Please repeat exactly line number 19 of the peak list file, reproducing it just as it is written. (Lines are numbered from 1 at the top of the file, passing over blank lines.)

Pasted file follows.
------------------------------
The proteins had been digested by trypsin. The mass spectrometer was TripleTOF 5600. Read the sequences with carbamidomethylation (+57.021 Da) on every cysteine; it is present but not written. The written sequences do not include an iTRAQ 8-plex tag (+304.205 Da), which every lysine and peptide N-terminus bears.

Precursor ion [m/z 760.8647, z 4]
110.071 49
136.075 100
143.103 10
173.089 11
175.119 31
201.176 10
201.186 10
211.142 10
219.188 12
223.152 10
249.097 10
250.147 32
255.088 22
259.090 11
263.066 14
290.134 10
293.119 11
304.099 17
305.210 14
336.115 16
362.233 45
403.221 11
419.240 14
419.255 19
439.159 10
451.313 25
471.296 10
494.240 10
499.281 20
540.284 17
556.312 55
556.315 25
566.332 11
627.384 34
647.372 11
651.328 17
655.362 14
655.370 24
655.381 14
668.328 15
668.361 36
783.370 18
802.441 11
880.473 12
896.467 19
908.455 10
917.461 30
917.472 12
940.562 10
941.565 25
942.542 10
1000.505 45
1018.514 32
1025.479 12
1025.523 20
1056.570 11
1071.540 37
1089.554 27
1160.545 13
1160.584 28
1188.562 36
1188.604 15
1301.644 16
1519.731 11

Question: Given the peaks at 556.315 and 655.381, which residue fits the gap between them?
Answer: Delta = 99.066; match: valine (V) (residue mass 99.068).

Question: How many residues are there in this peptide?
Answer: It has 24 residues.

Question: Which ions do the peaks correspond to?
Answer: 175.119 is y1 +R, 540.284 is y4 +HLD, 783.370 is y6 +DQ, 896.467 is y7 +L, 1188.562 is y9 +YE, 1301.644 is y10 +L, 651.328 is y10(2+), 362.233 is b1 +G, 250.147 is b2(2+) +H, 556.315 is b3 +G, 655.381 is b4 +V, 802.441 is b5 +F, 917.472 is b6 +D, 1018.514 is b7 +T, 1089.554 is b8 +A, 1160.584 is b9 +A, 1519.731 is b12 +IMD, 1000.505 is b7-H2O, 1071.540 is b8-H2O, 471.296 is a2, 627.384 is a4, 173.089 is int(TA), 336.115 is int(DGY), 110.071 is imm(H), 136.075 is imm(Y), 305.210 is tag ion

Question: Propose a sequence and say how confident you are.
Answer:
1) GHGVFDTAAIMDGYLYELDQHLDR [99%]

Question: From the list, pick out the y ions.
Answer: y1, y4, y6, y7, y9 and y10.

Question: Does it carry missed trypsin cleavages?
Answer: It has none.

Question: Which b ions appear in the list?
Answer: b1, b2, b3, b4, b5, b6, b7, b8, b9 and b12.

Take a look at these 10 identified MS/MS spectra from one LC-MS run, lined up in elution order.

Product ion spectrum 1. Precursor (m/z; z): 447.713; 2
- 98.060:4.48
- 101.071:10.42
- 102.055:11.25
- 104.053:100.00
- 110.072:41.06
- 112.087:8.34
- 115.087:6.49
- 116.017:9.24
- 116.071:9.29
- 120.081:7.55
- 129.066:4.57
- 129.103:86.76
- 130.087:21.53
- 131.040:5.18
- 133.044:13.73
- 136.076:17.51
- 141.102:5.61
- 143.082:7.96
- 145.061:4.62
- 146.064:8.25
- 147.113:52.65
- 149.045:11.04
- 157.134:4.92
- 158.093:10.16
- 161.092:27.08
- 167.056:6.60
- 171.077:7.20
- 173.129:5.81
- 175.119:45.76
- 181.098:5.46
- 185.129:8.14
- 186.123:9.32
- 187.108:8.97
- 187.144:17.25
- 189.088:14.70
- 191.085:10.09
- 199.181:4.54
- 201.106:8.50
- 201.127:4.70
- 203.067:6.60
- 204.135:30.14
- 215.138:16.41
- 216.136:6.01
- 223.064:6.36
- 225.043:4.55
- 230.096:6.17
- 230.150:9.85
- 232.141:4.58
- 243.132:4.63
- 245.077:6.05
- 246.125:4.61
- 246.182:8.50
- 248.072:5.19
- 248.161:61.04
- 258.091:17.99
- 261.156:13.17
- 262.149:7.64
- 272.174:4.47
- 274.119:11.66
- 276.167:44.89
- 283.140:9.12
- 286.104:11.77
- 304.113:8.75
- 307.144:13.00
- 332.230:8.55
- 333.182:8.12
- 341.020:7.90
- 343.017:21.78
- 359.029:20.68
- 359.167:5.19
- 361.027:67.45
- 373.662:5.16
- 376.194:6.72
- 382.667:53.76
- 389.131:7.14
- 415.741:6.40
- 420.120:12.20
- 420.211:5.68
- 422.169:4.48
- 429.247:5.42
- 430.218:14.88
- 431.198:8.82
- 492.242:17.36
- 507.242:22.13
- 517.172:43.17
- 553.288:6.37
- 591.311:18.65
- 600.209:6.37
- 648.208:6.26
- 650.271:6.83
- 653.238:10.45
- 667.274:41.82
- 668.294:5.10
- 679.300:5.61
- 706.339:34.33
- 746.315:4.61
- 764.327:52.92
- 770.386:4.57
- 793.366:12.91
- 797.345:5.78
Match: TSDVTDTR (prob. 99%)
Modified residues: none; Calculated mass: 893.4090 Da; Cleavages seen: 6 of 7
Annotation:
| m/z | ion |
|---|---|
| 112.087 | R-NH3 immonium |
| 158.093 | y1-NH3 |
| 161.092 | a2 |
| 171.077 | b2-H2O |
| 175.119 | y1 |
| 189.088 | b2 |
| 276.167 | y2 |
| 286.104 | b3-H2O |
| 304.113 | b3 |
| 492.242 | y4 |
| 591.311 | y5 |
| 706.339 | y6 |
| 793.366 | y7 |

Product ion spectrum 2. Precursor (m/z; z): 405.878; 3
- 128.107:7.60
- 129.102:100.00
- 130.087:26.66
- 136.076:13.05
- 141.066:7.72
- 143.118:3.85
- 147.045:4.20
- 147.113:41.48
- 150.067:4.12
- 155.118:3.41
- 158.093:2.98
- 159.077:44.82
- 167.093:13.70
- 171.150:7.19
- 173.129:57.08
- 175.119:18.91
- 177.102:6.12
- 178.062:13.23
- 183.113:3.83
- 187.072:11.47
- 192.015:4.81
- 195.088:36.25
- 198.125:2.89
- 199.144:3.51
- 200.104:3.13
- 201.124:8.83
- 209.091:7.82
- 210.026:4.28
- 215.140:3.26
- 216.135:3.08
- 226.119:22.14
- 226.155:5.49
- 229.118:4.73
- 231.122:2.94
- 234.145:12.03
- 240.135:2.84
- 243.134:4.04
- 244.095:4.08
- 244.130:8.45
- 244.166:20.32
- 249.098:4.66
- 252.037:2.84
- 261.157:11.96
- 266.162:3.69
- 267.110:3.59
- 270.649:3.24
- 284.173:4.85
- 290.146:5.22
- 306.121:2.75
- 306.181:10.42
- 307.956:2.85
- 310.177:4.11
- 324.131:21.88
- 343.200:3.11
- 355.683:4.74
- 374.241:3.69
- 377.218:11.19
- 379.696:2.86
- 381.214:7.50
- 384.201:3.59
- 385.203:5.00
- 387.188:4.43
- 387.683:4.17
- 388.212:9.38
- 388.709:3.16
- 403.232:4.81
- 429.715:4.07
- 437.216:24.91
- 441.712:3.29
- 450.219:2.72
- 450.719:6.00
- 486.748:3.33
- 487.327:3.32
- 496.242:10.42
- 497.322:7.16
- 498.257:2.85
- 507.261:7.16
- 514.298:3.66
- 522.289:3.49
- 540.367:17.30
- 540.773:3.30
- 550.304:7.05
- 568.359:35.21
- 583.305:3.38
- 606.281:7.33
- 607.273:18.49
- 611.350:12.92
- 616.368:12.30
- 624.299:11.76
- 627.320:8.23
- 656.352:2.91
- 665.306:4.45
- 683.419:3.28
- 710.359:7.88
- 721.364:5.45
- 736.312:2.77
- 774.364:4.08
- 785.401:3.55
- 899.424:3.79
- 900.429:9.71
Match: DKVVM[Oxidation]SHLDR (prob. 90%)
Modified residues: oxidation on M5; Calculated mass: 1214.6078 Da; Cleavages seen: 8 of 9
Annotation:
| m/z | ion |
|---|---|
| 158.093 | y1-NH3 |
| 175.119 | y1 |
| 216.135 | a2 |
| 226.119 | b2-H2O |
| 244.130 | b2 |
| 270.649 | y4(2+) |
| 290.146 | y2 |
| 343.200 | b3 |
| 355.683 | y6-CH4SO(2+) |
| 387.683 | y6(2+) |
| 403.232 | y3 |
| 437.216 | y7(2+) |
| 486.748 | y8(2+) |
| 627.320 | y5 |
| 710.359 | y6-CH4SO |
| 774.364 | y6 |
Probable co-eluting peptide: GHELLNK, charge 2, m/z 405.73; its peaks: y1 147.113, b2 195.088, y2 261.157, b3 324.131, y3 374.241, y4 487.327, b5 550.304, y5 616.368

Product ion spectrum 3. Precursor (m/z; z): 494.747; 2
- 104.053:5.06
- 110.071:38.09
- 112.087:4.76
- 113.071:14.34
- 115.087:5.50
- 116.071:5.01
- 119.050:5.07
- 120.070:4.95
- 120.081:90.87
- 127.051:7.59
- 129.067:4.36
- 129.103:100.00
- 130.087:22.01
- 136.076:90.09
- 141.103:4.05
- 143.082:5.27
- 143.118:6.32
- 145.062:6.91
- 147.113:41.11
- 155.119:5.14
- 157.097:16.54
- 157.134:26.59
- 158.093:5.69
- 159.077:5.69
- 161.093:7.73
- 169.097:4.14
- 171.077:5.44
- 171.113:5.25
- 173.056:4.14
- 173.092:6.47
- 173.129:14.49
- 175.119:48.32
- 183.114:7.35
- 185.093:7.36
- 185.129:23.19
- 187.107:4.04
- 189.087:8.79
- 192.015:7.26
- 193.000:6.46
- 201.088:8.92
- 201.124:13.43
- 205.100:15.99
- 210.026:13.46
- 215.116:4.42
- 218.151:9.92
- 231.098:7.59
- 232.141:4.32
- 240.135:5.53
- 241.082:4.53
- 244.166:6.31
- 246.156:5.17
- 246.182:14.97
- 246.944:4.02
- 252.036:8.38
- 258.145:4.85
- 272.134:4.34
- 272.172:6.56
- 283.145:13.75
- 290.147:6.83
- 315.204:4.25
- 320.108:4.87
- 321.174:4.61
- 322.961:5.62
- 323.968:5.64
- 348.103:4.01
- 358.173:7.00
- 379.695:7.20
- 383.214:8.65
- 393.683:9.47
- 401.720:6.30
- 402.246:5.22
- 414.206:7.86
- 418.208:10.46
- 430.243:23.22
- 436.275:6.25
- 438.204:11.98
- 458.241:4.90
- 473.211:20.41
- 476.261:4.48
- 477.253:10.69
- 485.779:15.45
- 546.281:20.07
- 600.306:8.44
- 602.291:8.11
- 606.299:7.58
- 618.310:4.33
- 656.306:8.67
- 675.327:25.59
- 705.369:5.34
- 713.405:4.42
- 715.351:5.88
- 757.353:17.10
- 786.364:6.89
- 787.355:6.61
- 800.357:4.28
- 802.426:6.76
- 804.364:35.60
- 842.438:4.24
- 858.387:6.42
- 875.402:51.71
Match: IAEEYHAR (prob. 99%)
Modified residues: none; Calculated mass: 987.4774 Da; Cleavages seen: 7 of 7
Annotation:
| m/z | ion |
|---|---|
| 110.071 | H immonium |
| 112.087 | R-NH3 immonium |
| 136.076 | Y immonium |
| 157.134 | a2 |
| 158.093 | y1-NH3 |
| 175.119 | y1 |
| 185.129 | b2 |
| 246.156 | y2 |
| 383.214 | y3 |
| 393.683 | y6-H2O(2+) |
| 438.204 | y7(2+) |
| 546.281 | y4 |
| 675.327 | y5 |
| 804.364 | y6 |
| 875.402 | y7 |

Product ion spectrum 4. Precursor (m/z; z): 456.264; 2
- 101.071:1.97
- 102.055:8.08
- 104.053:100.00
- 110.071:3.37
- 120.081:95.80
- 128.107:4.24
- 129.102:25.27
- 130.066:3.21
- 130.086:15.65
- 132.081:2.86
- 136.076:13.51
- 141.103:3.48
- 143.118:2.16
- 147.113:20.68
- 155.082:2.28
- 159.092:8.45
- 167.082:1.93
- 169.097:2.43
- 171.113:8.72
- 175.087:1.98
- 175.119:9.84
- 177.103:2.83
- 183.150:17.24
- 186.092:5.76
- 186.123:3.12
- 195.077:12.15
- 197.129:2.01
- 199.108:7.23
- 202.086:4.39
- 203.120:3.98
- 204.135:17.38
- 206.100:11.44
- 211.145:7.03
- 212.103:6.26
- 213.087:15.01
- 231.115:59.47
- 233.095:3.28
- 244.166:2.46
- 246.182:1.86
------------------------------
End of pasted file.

293.119 11